A thoroughly practical handbook for Bible classes and a good guide for the study of Apostolic history based on the English Version. The authors are well versed in the recent English and American literature of the subject to which reference is made in a wisely selected bibliography in the Introduction and throughout the discussion. The conclusions reached on disputed points are generally satisfactory and will commend themselves for their sanity. In the narrative of Paul's life and work the authors follow very closely the results of Ramsay and Bartlet, but usually desert them when they can no longer be followed with safety, rejecting, for example, the attempt of Bartlet to insert the pastoral epistles in the period of Paul's life previous to his release from his first Roman imprisonment (p. 167). In regard to the Galatian question the authors have adopted Ramsay's theory, but do not attempt to adduce any new evidence in its favor. In placing the controversy of Paul with Peter at Antioch before the Apostolic Council the order in Galatians Is departed from, a view which seems to me tenable only on the theory that Gal. ii. 1-10 does not refer to the Council (Acts xv). The epistle of James is dated early and Galatians is still classed among the major Epistles. After the Pauline Epistles, which fall into the usual four groups, the Catholic Epistles of Peter and Jude are discussed; then. Hebrews and the Synoptic Gospels and Acts; lastly, the writings of the Apostle John. The book is well printed and contains two maps.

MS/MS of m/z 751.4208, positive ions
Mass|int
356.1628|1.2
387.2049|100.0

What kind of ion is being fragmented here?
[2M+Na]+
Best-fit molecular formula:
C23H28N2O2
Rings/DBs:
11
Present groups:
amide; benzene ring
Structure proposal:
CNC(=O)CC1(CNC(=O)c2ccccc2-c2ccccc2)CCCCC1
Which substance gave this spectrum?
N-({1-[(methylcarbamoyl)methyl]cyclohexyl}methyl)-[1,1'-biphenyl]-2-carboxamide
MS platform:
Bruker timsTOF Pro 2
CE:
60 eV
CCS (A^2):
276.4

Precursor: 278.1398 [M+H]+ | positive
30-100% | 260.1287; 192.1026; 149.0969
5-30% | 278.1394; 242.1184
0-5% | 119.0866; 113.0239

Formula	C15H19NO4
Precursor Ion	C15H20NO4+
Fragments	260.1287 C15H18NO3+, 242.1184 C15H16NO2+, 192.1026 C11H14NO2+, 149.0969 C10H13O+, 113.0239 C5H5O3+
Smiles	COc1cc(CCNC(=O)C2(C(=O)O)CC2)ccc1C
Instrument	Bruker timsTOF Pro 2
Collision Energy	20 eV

--"The Princeton Theological Review," Volume 1 
--"The Princeton Theological Review," Volume 1